Data inside Apple’s AAE files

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An AAE file is an XML text file saved next to your JPEG images or MOV videos that describe adjustments to that file. For instance, I have a “Slo-mo” video I took with my iPhone 6 Plus, and the AAE file looks like this:

<?xml version="1.0" encoding="UTF-8"?>
<!DOCTYPE plist PUBLIC "-//Apple//DTD PLIST 1.0//EN" "http://www.apple.com/DTDs/PropertyList-1.0.dtd">
<plist version="1.0">
<dict>
    <key>adjustmentBaseVersion</key>
    <integer>0</integer>
    <key>adjustmentData</key>
    <data>
    YnBsaXN0MDDRAQJac2xvd01vdGlvbtIDBAUXV3JlZ2lvbnNUcmF0ZaEG0QcIWXRpbWVS
    YW5nZdIJCgsUVXN0YXJ0WGR1cmF0aW9u1AwNDg8QERITVWZsYWdzVXZhbHVlWXRpbWVz
    Y2FsZVVlcG9jaBABEQEMEQJYEADUDA0ODxUWEhMQAxEC4SI+AAAACAsWGyMoKi03PEJL
    VFpganBydXh6g4WIAAAAAAAAAQEAAAAAAAAAGAAAAAAAAAAAAAAAAAAAAI0=
    </data>
    <key>adjustmentEditorBundleID</key>
    <string>com.apple.camera</string>
    <key>adjustmentFormatIdentifier</key>
    <string>com.apple.video.slomo</string>
    <key>adjustmentFormatVersion</key>
    <string>1.1</string>
</dict>
</plist>

All the interesting bits are in the opaque hex code inside the “data” tag. If you decode that as base64, you get a binary plist file, and converting that to ascii gives you this:

{
    slowMotion = {
        rate = "0.125";
        regions = (
                        {
                timeRange = {
                    duration = {
                        epoch = 0;
                        flags = 3;
                        timescale = 600;
                        value = 737;
                    };
                    start = {
                        epoch = 0;
                        flags = 1;
                        timescale = 600;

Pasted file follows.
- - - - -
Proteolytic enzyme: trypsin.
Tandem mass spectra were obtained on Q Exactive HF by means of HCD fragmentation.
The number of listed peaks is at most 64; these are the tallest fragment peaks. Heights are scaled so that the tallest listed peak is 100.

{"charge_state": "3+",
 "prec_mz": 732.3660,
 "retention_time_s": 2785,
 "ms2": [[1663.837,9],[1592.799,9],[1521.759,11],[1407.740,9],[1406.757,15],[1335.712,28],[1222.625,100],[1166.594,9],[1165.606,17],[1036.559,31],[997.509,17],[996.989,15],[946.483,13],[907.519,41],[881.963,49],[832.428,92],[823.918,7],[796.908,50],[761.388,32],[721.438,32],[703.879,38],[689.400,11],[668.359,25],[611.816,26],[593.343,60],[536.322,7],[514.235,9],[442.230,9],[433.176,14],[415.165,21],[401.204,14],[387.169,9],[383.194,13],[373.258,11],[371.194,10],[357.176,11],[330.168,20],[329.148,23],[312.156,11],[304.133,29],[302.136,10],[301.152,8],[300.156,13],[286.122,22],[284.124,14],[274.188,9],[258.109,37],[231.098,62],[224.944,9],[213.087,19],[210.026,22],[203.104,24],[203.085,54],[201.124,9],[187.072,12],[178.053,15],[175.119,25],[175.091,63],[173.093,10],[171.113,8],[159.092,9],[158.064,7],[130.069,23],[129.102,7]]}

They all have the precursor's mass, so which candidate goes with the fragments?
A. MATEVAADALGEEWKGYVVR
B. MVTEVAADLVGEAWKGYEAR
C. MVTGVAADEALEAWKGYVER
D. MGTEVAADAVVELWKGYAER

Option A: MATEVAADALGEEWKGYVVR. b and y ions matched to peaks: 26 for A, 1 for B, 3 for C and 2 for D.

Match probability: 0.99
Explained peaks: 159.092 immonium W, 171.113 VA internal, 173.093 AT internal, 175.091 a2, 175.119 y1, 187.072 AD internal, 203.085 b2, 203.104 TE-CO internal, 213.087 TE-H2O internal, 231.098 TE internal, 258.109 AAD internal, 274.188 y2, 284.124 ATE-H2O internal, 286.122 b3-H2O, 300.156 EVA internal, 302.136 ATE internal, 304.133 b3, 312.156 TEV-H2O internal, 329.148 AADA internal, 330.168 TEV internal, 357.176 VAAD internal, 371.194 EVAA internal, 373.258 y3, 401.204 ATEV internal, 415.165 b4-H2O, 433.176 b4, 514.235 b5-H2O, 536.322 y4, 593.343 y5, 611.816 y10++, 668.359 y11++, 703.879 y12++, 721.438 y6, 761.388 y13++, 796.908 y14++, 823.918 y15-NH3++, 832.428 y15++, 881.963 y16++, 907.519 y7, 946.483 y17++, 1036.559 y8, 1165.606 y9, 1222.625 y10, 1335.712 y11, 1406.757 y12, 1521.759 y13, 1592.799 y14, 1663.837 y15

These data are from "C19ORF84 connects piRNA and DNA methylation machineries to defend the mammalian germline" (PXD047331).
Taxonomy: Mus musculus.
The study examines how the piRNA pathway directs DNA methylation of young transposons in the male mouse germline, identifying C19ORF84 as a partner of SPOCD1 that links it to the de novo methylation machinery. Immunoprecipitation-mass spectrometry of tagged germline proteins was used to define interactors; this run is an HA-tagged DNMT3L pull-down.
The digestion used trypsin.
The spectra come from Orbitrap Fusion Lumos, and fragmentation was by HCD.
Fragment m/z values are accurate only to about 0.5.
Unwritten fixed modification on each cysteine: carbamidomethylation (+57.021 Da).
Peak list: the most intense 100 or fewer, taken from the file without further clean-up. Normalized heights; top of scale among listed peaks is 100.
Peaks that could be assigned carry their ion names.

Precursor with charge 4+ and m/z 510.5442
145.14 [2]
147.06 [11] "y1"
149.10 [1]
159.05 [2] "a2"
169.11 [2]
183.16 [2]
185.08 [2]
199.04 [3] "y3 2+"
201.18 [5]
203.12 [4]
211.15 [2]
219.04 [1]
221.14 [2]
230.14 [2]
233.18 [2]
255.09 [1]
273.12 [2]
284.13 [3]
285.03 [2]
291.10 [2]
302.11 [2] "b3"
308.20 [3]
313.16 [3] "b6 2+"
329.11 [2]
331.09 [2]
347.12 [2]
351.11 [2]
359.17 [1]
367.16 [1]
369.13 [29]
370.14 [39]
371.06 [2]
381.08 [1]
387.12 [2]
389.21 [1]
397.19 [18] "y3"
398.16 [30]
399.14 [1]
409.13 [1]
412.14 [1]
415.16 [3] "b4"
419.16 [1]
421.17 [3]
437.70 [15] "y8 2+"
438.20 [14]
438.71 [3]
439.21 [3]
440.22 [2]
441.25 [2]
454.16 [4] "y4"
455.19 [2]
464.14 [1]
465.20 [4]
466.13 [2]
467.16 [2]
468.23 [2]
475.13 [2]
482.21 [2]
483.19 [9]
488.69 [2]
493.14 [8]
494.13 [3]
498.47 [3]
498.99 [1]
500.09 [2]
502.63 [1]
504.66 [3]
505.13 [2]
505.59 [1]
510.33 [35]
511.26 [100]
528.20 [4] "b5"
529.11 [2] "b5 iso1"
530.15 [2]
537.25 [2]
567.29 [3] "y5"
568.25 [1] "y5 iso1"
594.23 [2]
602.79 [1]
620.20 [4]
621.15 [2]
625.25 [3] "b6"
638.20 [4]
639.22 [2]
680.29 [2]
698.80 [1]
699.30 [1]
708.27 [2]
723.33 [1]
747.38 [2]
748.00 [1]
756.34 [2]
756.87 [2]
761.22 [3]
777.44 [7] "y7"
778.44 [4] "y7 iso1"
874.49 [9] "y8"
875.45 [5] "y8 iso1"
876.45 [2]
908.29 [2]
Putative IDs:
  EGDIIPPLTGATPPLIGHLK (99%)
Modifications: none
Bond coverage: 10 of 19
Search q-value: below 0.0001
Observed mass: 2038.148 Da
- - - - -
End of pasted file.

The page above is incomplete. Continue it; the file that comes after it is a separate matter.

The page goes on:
value = 268;
                    };
                };
            }
        );
    };
}

So there you go – you can probably edit that data and write it back after encoding it to base64.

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About rae

I'm a long-time Mac and iOS developer. I'm also a big fan of Ruby on Rails and relational databases. I tend to work remotely, in my basement with occasional trips to the office. I'm also a big videophile, both TV and film, and can't wait for a good, inexpensive home 4k solution.

2 comments on “Data inside Apple’s AAE files

  1. Doron

    Hi Rae,
    Stumbled on your post and was happy: I have an AAE file from an iPhone 6 (IOS 9) and I need to know its content. However while your method works for your file (I tried too…), it doesn’t for mine. So if I have a “data” tag with the info pasted below – how do I convert it to ASCII? What does this contain?
    Thanks!

    lVPLbtswEPwXngVh+RJF3dqgaIoWTREX6SHogbZoi61ECiIVJzD8711athEUzaG8abgz
    nNldHcg2TINJD3aKLnjS0IIMNpnWJEOaAxlMTHa6tW7XJdIwIerijP1wbepIw1klChIm
    Z30yaZE4FuRp0fvktyHLrGfXt1/nYW0n0hDKP/KKFMSM4/VdQhGIm84O5t4+uQWEgoy9
    SdkiVri7FUFp0/6aYxrwvUiax8M/Alhv1r1tSZOm2aKqTcn5XcxGwnaLn7cYp8+REIOS
    AWUcmGQUoBaAcZwf5/RlyQylzAFPvA/PY4jzZE/OFuh9bza/vwXn02twylxvYzyBMXcm
    Jrc5WVi/ZpQAnGpVSSqAS10zqjCzrvOVYlpQqiqhQNY143hB4czRjMqqrpgSEjTOZN+5
    ZM+i2AEzp/Bg+jk7LXkeWgre9PfG704QCigKKKAqpYTWWRvYG9odhvlsX/JtLZGoaqVB
    KyEkQxqTb9BGuZg9A9eC46VLN8GnCXcpVwnKJFVSU6YUxXOpWXWmDfvcRqS5Fofutu60
    RKvBTOl78BZ34j+XIOKzeUDWv/O7fpnm8x3OzCFVyaqEHJMD5UJzHP5+WXUqGCtrAKm1
    AqASO3P+L6imspRVQV4uKhUrBeP6euq/7d9MYSTHn8c/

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